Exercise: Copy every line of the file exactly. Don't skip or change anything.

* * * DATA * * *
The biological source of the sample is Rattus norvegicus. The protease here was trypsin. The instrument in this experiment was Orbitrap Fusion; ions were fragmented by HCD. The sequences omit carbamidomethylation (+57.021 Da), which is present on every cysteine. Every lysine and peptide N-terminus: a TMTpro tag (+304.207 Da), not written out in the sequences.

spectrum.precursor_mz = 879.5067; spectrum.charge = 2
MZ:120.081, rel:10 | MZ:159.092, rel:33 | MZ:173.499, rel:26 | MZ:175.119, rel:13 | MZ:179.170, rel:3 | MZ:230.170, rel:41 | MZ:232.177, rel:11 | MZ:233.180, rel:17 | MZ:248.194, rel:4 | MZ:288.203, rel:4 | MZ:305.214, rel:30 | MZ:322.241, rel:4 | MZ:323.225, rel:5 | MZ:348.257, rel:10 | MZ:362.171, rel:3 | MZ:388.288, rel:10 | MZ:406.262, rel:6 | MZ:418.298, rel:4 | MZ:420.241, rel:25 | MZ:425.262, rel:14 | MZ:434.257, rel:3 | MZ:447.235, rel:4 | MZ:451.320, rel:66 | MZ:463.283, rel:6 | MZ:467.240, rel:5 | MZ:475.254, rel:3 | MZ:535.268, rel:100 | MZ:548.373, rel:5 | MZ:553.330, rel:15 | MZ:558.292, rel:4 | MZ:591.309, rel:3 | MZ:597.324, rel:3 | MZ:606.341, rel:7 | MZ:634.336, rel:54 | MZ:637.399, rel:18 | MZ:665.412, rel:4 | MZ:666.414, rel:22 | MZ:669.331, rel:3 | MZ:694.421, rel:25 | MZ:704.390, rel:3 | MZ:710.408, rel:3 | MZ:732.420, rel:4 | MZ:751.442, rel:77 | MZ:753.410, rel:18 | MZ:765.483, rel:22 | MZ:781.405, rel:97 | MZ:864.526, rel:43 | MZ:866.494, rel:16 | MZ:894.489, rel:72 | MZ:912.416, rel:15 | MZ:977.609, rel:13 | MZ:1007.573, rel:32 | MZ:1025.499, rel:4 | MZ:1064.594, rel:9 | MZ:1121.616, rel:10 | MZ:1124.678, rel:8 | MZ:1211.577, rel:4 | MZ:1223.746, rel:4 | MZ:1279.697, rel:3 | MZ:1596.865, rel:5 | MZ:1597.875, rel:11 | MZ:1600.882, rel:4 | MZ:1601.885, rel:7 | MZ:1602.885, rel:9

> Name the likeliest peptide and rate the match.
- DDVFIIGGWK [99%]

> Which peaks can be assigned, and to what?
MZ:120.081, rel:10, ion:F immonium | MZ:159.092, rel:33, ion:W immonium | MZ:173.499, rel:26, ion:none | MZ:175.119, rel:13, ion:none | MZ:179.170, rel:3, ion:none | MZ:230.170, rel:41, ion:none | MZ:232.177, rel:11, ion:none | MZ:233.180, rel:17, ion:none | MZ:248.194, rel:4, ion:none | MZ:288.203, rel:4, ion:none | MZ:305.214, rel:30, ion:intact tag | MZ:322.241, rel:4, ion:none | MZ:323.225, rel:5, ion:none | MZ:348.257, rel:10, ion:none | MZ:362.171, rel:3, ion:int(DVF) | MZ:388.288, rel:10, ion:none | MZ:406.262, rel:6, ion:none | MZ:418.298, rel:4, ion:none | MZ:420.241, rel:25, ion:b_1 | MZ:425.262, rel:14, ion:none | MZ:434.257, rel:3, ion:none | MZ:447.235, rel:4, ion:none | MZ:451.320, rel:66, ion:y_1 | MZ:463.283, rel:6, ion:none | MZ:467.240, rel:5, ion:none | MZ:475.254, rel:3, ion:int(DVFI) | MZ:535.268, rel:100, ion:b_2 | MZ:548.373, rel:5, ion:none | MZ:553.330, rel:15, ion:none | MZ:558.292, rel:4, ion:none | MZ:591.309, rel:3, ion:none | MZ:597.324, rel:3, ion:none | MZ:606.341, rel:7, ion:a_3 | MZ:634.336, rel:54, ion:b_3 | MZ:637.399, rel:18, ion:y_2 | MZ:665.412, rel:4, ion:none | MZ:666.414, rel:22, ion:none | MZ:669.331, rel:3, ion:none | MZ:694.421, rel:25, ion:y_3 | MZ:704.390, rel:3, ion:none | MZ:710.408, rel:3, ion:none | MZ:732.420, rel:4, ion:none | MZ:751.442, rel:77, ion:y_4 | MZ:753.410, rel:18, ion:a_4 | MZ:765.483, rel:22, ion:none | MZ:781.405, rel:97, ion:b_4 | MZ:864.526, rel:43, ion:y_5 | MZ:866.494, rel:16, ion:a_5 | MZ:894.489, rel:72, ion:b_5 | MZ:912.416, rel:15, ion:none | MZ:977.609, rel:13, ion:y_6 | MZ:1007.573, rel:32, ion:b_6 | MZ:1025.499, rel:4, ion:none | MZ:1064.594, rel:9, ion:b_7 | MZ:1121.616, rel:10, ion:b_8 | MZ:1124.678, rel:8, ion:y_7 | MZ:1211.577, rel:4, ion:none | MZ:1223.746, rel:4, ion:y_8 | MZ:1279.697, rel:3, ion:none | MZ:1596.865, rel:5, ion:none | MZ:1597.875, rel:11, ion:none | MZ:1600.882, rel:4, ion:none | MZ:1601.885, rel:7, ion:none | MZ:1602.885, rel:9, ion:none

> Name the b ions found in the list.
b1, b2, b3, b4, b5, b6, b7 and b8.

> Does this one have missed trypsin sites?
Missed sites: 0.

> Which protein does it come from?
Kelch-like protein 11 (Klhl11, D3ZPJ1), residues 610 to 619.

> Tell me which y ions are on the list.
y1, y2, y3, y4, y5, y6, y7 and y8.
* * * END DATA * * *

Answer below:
The biological source of the sample is Rattus norvegicus. The protease here was trypsin. The instrument in this experiment was Orbitrap Fusion; ions were fragmented by HCD. The sequences omit carbamidomethylation (+57.021 Da), which is present on every cysteine. Every lysine and peptide N-terminus: a TMTpro tag (+304.207 Da), not written out in the sequences.

spectrum.precursor_mz = 879.5067; spectrum.charge = 2
MZ:120.081, rel:10 | MZ:159.092, rel:33 | MZ:173.499, rel:26 | MZ:175.119, rel:13 | MZ:179.170, rel:3 | MZ:230.170, rel:41 | MZ:232.177, rel:11 | MZ:233.180, rel:17 | MZ:248.194, rel:4 | MZ:288.203, rel:4 | MZ:305.214, rel:30 | MZ:322.241, rel:4 | MZ:323.225, rel:5 | MZ:348.257, rel:10 | MZ:362.171, rel:3 | MZ:388.288, rel:10 | MZ:406.262, rel:6 | MZ:418.298, rel:4 | MZ:420.241, rel:25 | MZ:425.262, rel:14 | MZ:434.257, rel:3 | MZ:447.235, rel:4 | MZ:451.320, rel:66 | MZ:463.283, rel:6 | MZ:467.240, rel:5 | MZ:475.254, rel:3 | MZ:535.268, rel:100 | MZ:548.373, rel:5 | MZ:553.330, rel:15 | MZ:558.292, rel:4 | MZ:591.309, rel:3 | MZ:597.324, rel:3 | MZ:606.341, rel:7 | MZ:634.336, rel:54 | MZ:637.399, rel:18 | MZ:665.412, rel:4 | MZ:666.414, rel:22 | MZ:669.331, rel:3 | MZ:694.421, rel:25 | MZ:704.390, rel:3 | MZ:710.408, rel:3 | MZ:732.420, rel:4 | MZ:751.442, rel:77 | MZ:753.410, rel:18 | MZ:765.483, rel:22 | MZ:781.405, rel:97 | MZ:864.526, rel:43 | MZ:866.494, rel:16 | MZ:894.489, rel:72 | MZ:912.416, rel:15 | MZ:977.609, rel:13 | MZ:1007.573, rel:32 | MZ:1025.499, rel:4 | MZ:1064.594, rel:9 | MZ:1121.616, rel:10 | MZ:1124.678, rel:8 | MZ:1211.577, rel:4 | MZ:1223.746, rel:4 | MZ:1279.697, rel:3 | MZ:1596.865, rel:5 | MZ:1597.875, rel:11 | MZ:1600.882, rel:4 | MZ:1601.885, rel:7 | MZ:1602.885, rel:9

> Name the likeliest peptide and rate the match.
- DDVFIIGGWK [99%]

> Which peaks can be assigned, and to what?
MZ:120.081, rel:10, ion:F immonium | MZ:159.092, rel:33, ion:W immonium | MZ:173.499, rel:26, ion:none | MZ:175.119, rel:13, ion:none | MZ:179.170, rel:3, ion:none | MZ:230.170, rel:41, ion:none | MZ:232.177, rel:11, ion:none | MZ:233.180, rel:17, ion:none | MZ:248.194, rel:4, ion:none | MZ:288.203, rel:4, ion:none | MZ:305.214, rel:30, ion:intact tag | MZ:322.241, rel:4, ion:none | MZ:323.225, rel:5, ion:none | MZ:348.257, rel:10, ion:none | MZ:362.171, rel:3, ion:int(DVF) | MZ:388.288, rel:10, ion:none | MZ:406.262, rel:6, ion:none | MZ:418.298, rel:4, ion:none | MZ:420.241, rel:25, ion:b_1 | MZ:425.262, rel:14, ion:none | MZ:434.257, rel:3, ion:none | MZ:447.235, rel:4, ion:none | MZ:451.320, rel:66, ion:y_1 | MZ:463.283, rel:6, ion:none | MZ:467.240, rel:5, ion:none | MZ:475.254, rel:3, ion:int(DVFI) | MZ:535.268, rel:100, ion:b_2 | MZ:548.373, rel:5, ion:none | MZ:553.330, rel:15, ion:none | MZ:558.292, rel:4, ion:none | MZ:591.309, rel:3, ion:none | MZ:597.324, rel:3, ion:none | MZ:606.341, rel:7, ion:a_3 | MZ:634.336, rel:54, ion:b_3 | MZ:637.399, rel:18, ion:y_2 | MZ:665.412, rel:4, ion:none | MZ:666.414, rel:22, ion:none | MZ:669.331, rel:3, ion:none | MZ:694.421, rel:25, ion:y_3 | MZ:704.390, rel:3, ion:none | MZ:710.408, rel:3, ion:none | MZ:732.420, rel:4, ion:none | MZ:751.442, rel:77, ion:y_4 | MZ:753.410, rel:18, ion:a_4 | MZ:765.483, rel:22, ion:none | MZ:781.405, rel:97, ion:b_4 | MZ:864.526, rel:43, ion:y_5 | MZ:866.494, rel:16, ion:a_5 | MZ:894.489, rel:72, ion:b_5 | MZ:912.416, rel:15, ion:none | MZ:977.609, rel:13, ion:y_6 | MZ:1007.573, rel:32, ion:b_6 | MZ:1025.499, rel:4, ion:none | MZ:1064.594, rel:9, ion:b_7 | MZ:1121.616, rel:10, ion:b_8 | MZ:1124.678, rel:8, ion:y_7 | MZ:1211.577, rel:4, ion:none | MZ:1223.746, rel:4, ion:y_8 | MZ:1279.697, rel:3, ion:none | MZ:1596.865, rel:5, ion:none | MZ:1597.875, rel:11, ion:none | MZ:1600.882, rel:4, ion:none | MZ:1601.885, rel:7, ion:none | MZ:1602.885, rel:9, ion:none

> Name the b ions found in the list.
b1, b2, b3, b4, b5, b6, b7 and b8.

> Does this one have missed trypsin sites?
Missed sites: 0.

> Which protein does it come from?
Kelch-like protein 11 (Klhl11, D3ZPJ1), residues 610 to 619.

> Tell me which y ions are on the list.
y1, y2, y3, y4, y5, y6, y7 and y8.